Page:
If you are convicted of any of these charges, you can face up to 364 days in jail and pay over $1000 in fines.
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What Is a “Wobbler” Offense in California?
California misdemeanor offenses can be viewed as less serious or more serious, like the difference between “standard” and “aggravated” misdemeanors. There is also another version of this called “Wobbler” offenses. These are left up to the prosecution’s discretion.
There are two kinds of wobbler offenses: felony wobblers and infraction wobblers.
A felony wobbler is when a crime borders on being either a felony or an aggravated misdemeanor. An infraction wobbler is when a crime borders on being either an infraction or a standard misdemeanor. The charges can fall upon either option, and it will be up to the facts of the case and the defendant’s criminal history to help determine where those charges land.
What Are Examples of “Wobblers”?
Since the concept of “Wobbler” offenses can be pretty confusing, here are some examples. Trespassing is an example of an infraction wobbler offense. This depends on where, why, and how the defendant trespassed.
Disturbing the peace is another example of an infraction wobbler for the same reasons. Regarding felony wobblers, assault with a deadly weapon is a good example. According to California Penal Code 245(a)(1), assault with a deadly weapon can be a misdemeanor charge punishable by up to a year in jail and up to $10,000 in fines.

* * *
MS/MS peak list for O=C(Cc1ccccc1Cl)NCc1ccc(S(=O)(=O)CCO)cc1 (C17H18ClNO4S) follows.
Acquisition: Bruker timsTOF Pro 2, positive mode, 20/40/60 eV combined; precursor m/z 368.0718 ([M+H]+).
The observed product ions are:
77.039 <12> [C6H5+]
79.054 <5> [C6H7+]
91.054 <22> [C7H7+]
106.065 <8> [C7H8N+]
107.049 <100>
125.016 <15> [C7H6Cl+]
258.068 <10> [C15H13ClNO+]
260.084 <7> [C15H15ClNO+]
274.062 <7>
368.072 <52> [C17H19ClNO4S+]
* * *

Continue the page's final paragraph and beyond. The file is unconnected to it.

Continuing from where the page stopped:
However, if the crime was more severe, the defendant could serve more time in jail and pay more in fines, hence the felony aspect of the wobbler offense. Elder abuse and brandishing a weapon are some other examples of felony wobblers.
Can a Misdemeanor Give You a Criminal Record?
A misdemeanor charge can result in a criminal record when the defendant pleads guilty or “no contest,” or when they are found guilty by the jury. So if you plead not guilty and are found to be not guilty at the trial, you will not have to worry about these charges showing up on your criminal record. There are some exceptions to this rule, most notably for drug-related cases.
If you successfully complete either the California PC 1000 drug diversion program or Prop 36 drug diversion program, the judge will drop the misdemeanor charges, and you will no longer have to stress about possible conviction.
Can a Misdemeanor Be Expunged from Your Criminal Record?
Under California state law, most misdemeanor crimes can be expunged from your criminal record. Unless you have a misdemeanor conviction for a sex crime against a child (like statutory rape), then you can file to have your misdemeanors expunged from your criminal record.
To achieve this, you must have successfully completed your probation, not face current criminal charges, and not currently be on probation for other criminal offenses. Once the misdemeanor is expunged, the law does not require you to disclose your criminal convictions on legal documents such as a job application.